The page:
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Rocky Mountain Renaissance

High above the small town of Avon, Beaver Creek sits, like Oz, at the end of a serpentine road. The impeccably designed resort village is an architectural wedding cake—tier upon slate-roofed tier of vaguely Swiss-looking granite lodges and shops, clustered around a heated, cobblestoned plaza and a skating rink. Nothing seems haphazard here; even the fat, drifting snowflakes feel as if they were choreographed by some guy behind a curtain.

All this has helped create the perception that Beaver Creek is long on cushiness, short on challenging skiing. But the resort has varied and uncrowded slopes—from monster bumps to pitch-perfect cruisers. So what if you take a heated escalator to get to the chairlift and enjoy free warm chocolate-chip cookies while you stand in line?That doesn't mean you aren't a brilliant skier.

You can even pretend you're in the Alps and ski village to village from Beaver Creek over to Arrowhead and Bachelor Gulch, two recently developed, intimate, and ultra-tasteful enclaves in the next valleys over. But be warned: You will be overwhelmed by the urge to immediately check into the Ritz-Carlton, Bachelor Gulch (800/241-3333 or 970/748-6200; www.ritzcarlton.com; doubles from $250), a peak-roofed palace modeled after the grand national-park lodges of the American West. The 237-room luxury hotel has a full spa, a heated outdoor pool, its own chairlift outside the front door, and a menu of services that includes a "ski nanny" who delivers your kids and their equipment to ski lessons.

Those lessons, by the way, are at what is widely recognized as one of the best ski schools in the Rockies. You can book instruction, rentals, and—new this year—airline tickets on-line at Vail Resorts www.snow.com. Save a day to head up to McCoy Park (970/845-5313), the mountaintop snowshoe and cross-country-ski center. Then reward yourself with a six-course dinner at the elegant Beano's Cabin (970/949-9090; dinner for two $185; reservations essential), a mid-mountain log cabin accessible only by sleigh ride. Beaver Creek's lift tickets are also honored at sister resort Vail, 10 miles to the east.
BEAVER CREEK, 888/830-7669 or 970/496-4500; www.beavercreek.com.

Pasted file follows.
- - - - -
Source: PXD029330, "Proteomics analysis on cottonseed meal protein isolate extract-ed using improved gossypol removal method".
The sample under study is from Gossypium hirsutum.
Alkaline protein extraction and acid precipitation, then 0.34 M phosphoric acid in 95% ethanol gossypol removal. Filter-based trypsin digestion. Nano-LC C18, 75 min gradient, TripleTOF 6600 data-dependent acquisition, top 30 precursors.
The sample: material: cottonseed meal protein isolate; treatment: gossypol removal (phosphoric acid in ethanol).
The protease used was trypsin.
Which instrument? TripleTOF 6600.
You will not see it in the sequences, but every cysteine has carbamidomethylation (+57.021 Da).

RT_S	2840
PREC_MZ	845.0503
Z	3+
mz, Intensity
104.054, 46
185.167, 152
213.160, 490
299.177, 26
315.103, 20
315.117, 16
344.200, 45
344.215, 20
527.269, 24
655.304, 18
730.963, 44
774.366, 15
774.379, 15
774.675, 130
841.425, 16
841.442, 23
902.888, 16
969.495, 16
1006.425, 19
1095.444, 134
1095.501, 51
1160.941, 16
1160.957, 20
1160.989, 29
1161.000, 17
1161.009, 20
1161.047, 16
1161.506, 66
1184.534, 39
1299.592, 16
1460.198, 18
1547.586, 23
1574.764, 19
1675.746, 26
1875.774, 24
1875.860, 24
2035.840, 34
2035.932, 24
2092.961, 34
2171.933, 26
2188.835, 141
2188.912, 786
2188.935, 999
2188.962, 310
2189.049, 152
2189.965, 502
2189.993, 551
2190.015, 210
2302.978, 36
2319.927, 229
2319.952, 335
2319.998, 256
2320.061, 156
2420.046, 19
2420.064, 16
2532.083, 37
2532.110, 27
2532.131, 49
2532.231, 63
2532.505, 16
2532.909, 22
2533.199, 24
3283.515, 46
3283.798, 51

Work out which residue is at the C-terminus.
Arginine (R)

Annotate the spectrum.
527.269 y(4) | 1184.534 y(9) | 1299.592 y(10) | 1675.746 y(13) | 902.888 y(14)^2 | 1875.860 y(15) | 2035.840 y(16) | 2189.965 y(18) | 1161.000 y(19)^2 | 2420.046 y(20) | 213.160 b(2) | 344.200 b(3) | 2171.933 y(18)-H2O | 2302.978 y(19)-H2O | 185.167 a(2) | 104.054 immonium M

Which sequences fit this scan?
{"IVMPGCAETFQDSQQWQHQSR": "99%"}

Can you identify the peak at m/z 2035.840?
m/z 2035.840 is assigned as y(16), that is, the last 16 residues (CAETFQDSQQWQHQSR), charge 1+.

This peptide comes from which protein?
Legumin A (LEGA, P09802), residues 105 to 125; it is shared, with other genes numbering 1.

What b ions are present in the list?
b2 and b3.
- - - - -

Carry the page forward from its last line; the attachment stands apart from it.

On the road to Winter Park, one minute you're blowing by the Wal-Marts of greater Denver, the next you're snaking your way, white-knuckled, up and over narrow, switchback-filled Berthoud Pass. It's only 67 miles from the city, but Winter Park is another world—one where the mountains are immense and the cowboy hats are worn by actual cowboys.

That proximity and down-home authenticity is part of what draws people to Winter Park. But it's the vast skiing and snowboarding terrain that keeps them coming back. Families love the web of groomed green and blue trails that vein the Winter Park side of the resort. Young yahoos with still-decent knees hit the bumps on adjacent mountain Mary Jane; adventurous types looking for a backcountry experience head above the timberline to Vasquez Cirque.

Where Winter Park has lagged behind other Colorado ski areas is in lodging and dining options right at its base. The opening, in 2000, of the Zephyr Mountain Lodge (866/433-3908; www.zmlwp.com; one- to three-bedroom units from $159) was a big step forward, but there's more to come. Resort developer Intrawest recently partnered with the city of Denver (which owns Winter Park) to operate the resort, and announced plans to invest at least $50 million in the mountain over the next 10 years. That means Winter Park will get a renovated base village, like Copper Mountain.

Despite the impending slicking-up of the immediate resort area, the town of Winter Park, a few miles north of the ski lifts, will most likely remain the refreshingly unhip hodgepodge of rental shops and budget motels that it is today. So if you don't want to pay for Intrawest's brand of charm, you won't have to. And if you drive a little farther up U.S. 40, you'll find yourself in lovable, unfashionable Fraser, a ranch town of weathered storefronts and feed shops. Stop in for a cold one with the locals at the Crooked Creek Saloon (401 Zerex St.; 970/726-9250), and then have dinner at the more refined Devil's Thumb Ranch (3530 County Rd. 83; 800/933-4339; http://www.devilsthumbranch.com/dinner for two $70), a top Nordic ski center that serves good food in its original 1937 log homestead. The ranch is just up the road from the area's best B&B, the Wild Horse Inn (1536 County Rd. 83; 970/726-0456; www.wildhorseinn.com; doubles from $170). Guests stay in one of seven bright, whitewashed rooms with log furnishings, down comforters, and private baths.
WINTER PARK RESORT, 800/979-0332 or 970/726-1564; www.winterparkresort.com.


These ski areas refer to themselves collectively as the Colorado Gems, and offer moderately priced lift tickets, affordable lodging, and a laid-back atmosphere—not to mention some of the least crowded trails in the state.

1 Powderhorn Resort
On the side of flattop Grand Mesa, 35 miles outside Grand Junction, Powderhorn's broad slopes and terrain parks are ideal for beginner and intermediate skiers and snowboarders.

2 Sunlight Mountain Resort
Ten miles southwest of Glenwood Springs—site of the world's largest hot-springs pool—Sunlight has 67 trails, including some more than two miles long, and spectacular views of Mount Sopris and the Elk Mountain range.
800/445-7931 OR 970/945-7491; www.sunlightmtn.com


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